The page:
Chickens Looking A Little Bare? Why Your Flock May Be Losing Feathers

by Kassandra Smith November 23, 2014

Noticed your flock looking a little bare in the feather department, on their behind and other places (and it’s not moulting season?) Maybe they've got some red patches of skin showing here and there. Well, there are a few different causes as to why your chickens aren't looking as full feathered as usual.

two-moulting-leghornsFeather picking

Feather picking is a habit chickens can develop. It’s important to treat this behaviour as soon as you notice it, as once one chicken starts to peck feathers, the rest will probably follow suit!

Warning signs your chickens might be feather picking:

  • Red, irritated patches of bald skin (often near the tail)

  • Loss of feathers

  • Possibly some presence of blood on the skin

What to do:

Feather picking can be caused by a number of different factors, each with their own remedies. It is very important to stop this behaviour, as it can become contagious within the flock - the sight of red skin can sometimes provoke other chickens to start pecking!

If your chickens look as though their beaks have been busy, try some of these different tactics, and see if the feather picking problem disappears.

  • Diet changes:

Increase the protein in their diet - sometimes hens pick at their own feathers because they are lacking in protein. Make sure your flock’s getting enough feed - maybe add the occasional bit of yoghurt into their diet. Also, maybe incorporate some shell grit into their diet, if you haven’t already.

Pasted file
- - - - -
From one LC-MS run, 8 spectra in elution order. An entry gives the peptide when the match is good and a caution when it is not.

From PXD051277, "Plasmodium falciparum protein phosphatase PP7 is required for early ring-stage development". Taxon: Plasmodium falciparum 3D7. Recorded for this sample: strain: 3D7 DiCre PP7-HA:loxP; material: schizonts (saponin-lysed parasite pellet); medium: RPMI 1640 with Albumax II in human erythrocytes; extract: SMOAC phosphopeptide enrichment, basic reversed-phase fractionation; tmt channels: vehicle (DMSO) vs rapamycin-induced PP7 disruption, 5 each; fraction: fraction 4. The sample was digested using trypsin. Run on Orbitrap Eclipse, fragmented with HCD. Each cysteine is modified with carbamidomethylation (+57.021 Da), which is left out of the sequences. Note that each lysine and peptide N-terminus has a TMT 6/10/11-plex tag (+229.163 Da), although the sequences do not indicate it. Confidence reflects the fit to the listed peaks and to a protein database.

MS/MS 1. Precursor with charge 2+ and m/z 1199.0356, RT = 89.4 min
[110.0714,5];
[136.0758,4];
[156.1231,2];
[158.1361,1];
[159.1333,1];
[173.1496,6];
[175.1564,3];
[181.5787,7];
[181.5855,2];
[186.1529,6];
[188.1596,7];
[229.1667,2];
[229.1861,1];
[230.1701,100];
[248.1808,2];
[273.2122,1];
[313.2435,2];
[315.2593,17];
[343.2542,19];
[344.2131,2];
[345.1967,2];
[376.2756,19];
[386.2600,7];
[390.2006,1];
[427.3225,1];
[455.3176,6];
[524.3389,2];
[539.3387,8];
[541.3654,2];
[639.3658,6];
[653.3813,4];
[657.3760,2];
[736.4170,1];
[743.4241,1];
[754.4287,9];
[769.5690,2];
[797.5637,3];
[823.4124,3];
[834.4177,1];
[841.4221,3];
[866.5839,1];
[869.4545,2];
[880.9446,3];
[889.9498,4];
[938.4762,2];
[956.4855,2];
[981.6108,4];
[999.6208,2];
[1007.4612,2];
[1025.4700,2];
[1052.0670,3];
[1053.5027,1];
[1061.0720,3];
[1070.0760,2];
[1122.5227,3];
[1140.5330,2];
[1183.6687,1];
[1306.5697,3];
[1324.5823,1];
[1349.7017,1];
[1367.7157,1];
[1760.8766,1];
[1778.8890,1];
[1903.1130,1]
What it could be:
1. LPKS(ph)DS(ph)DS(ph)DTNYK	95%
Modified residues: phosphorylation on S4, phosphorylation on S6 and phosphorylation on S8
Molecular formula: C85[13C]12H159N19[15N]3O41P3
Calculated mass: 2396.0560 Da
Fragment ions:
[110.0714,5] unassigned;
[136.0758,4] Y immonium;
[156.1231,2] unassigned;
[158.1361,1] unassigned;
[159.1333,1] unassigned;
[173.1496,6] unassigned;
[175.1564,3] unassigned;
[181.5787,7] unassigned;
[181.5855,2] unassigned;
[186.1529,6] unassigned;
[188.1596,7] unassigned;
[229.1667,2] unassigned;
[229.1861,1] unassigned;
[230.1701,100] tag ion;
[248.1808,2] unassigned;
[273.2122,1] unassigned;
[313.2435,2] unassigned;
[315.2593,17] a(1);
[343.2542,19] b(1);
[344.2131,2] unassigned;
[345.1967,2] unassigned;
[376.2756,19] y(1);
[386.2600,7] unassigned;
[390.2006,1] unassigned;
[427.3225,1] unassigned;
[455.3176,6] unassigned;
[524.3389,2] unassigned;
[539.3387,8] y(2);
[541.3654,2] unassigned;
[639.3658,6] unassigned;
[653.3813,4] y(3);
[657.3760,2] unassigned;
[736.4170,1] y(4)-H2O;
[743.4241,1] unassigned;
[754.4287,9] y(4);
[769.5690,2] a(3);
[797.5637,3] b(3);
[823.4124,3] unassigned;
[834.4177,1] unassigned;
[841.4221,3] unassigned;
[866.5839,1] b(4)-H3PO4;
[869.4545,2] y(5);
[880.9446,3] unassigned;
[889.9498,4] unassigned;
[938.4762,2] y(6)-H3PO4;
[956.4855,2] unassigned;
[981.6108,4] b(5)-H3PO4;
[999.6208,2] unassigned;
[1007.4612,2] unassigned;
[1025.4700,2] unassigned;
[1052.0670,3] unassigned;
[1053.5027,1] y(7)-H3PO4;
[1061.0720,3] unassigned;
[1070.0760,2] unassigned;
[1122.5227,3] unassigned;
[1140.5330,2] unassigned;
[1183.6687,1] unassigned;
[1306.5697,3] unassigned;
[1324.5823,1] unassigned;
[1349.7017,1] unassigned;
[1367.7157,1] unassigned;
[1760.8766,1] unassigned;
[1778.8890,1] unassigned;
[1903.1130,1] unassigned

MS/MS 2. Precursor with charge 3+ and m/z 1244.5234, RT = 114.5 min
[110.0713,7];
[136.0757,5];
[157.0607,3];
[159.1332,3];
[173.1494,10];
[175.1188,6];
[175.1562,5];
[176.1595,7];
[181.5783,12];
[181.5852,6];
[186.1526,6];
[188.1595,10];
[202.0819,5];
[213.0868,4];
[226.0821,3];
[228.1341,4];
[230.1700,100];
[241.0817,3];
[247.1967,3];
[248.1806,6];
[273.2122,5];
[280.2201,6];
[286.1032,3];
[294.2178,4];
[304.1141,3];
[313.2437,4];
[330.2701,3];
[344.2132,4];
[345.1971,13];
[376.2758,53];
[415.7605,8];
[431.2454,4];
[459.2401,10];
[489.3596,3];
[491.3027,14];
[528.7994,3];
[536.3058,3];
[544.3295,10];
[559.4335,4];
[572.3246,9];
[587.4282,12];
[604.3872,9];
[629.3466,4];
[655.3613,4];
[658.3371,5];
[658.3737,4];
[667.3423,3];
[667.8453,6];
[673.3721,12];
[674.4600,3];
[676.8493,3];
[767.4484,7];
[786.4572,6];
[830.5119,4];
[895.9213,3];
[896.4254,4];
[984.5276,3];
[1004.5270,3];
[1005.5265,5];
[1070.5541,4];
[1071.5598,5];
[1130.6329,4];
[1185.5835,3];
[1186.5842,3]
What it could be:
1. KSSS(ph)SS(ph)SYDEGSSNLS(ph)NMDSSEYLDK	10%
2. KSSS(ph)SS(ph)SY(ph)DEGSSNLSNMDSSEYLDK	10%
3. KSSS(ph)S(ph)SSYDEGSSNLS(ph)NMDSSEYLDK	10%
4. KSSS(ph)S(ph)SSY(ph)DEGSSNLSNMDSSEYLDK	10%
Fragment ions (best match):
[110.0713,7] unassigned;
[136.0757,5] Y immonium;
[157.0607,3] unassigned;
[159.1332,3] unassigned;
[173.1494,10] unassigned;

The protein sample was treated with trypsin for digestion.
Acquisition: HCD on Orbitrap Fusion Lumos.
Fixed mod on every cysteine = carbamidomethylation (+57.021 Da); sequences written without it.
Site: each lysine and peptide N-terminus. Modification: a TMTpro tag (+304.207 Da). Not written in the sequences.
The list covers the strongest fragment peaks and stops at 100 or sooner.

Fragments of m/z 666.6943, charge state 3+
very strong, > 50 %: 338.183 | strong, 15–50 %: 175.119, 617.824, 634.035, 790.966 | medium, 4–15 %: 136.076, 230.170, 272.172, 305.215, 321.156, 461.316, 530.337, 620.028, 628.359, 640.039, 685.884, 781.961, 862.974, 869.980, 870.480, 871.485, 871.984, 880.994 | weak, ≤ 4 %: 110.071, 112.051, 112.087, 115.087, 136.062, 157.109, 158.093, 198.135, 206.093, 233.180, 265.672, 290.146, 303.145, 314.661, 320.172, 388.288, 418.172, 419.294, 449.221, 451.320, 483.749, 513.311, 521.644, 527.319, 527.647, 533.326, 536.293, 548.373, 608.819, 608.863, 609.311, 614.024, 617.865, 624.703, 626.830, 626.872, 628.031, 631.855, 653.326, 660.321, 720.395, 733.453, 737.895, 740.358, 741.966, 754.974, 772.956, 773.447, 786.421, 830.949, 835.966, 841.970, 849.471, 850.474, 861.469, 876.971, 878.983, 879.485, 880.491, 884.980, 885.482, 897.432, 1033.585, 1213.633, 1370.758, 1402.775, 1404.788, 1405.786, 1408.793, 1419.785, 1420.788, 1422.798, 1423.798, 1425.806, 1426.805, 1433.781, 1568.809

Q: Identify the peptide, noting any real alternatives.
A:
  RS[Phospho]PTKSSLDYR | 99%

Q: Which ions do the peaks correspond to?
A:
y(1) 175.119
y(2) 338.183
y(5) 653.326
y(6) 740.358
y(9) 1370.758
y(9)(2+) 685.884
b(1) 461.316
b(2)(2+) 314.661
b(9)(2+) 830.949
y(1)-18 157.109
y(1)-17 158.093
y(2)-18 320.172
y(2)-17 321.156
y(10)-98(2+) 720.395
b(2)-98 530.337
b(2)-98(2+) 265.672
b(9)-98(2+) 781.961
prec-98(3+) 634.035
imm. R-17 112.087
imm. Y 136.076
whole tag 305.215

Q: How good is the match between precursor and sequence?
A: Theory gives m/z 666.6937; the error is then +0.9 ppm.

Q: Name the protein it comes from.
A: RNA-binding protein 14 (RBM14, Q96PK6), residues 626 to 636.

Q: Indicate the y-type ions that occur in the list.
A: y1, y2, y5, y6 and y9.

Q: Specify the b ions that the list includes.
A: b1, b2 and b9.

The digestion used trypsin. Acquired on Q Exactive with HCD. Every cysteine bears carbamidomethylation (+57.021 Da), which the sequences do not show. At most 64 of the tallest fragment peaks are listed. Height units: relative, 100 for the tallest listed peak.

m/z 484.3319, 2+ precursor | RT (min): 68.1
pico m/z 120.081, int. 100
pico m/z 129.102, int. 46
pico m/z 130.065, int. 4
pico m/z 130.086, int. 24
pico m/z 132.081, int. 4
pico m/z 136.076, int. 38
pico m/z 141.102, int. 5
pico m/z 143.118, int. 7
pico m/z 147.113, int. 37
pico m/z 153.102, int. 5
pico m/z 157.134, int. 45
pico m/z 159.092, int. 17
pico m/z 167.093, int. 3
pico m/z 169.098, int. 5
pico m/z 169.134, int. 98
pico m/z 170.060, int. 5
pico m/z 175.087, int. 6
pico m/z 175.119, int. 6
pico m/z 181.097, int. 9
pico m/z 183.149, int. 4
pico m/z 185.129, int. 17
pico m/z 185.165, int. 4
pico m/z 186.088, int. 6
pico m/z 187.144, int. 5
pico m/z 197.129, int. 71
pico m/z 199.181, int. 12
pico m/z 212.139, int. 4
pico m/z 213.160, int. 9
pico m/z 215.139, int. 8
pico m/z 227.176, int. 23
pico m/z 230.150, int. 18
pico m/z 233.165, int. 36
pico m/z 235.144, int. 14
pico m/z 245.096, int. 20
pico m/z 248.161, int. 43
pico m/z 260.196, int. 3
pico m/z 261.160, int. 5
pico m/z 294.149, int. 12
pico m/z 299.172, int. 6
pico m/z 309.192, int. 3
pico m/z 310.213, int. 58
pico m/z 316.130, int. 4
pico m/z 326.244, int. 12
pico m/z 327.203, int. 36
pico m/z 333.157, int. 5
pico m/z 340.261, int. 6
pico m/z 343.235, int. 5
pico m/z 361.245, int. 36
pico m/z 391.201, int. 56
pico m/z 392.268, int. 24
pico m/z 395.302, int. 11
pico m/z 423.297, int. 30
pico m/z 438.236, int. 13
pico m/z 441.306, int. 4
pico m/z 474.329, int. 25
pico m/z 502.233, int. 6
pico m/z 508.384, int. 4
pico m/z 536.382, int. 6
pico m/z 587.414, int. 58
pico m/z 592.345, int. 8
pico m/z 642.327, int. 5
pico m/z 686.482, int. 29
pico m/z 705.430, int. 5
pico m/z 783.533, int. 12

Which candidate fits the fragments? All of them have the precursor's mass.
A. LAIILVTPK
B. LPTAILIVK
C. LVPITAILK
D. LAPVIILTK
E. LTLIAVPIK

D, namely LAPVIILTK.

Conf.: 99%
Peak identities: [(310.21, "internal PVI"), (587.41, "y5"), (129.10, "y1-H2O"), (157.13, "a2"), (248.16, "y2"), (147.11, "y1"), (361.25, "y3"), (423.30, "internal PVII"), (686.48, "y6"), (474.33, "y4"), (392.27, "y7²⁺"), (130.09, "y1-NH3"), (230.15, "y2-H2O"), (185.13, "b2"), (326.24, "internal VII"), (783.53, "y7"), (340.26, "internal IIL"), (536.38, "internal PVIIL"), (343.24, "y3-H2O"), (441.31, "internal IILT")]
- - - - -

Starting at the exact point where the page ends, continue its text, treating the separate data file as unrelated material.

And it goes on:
• Boredom busters:

Ensure your chickens aren’t bored. Sometimes, restless chickens will do anything to keep themselves amused - pecking at their own feathers, and each others. This can also cause other bad habits such as egg eating, so it’s important to give your chickens something to do! Try some of these Boredom Busters For Your Chickens to keep bad behaviour at bay.

  • Cramped quarters:

If your chickens house is a bit small and your feathered friends are overcrowded, this may cause your chooks to become restless and peck at each other. Therefore having ample room for everyone to roam in is important. Check out our Taj Mahal, Penthouse and Mansion coops if you’re in need of a size upgrade, or a new house for the flock.

A parasite problem

Parasites like lice and mites can cause irritation and a loss of feathers, if left untreated.

Warning signs your chickens might have parasites include:

  • Droopy, listless behaviour

  • Irritated skin

  • Loss of feathers

  • A presence of lice or mites on their skin on closer inspection (they often look like small black, red or ‘mustard colour’ dots)

What to do:

Give the chicken coop a good spring cleaning, and dust with diatomaceous earth. Dust the chickens with diatomaceous earth or pestene.

Read more about treating lice and mites in our ‘Itchy and Scratchy: Why It Mite Be Time To Check Your Chickens For Lice And Mites’

Your girls have gone broody

Noticed your hens are a bit on the moody side? Hens who have gone broody sometimes pluck out their own feathers to make a comfortable nest for their little ones.

Signs your hens may have gone broody:

  • Puffing up their feathers/acting aggressive when you come towards them

  • A decrease in their appetite

  • Feathers in the nesting box

If your hen has gone broody and you have no intention of using her to hatch eggs, then it’s important to break the broody behaviour. This is because hens often neglect their own needs when they go broody, which can cause serious detriment to their health if they’re left broody for too long. Check out our How To Break Broody Behaviour article for more information.

If your hen is looking a little bare, then it might be an indication that her health isn’t as tip top as it should be. Observe the flock’s behaviour, make a few small changes to their diet and environment and see if the feathers grow back. If your chickens have lost feathers and are exhibiting some other serious behavioural problems such as loss of appetite, lethargy and/or walking strangely, don’t hesitate to call a vet for a professional opinion.

Sources and further reading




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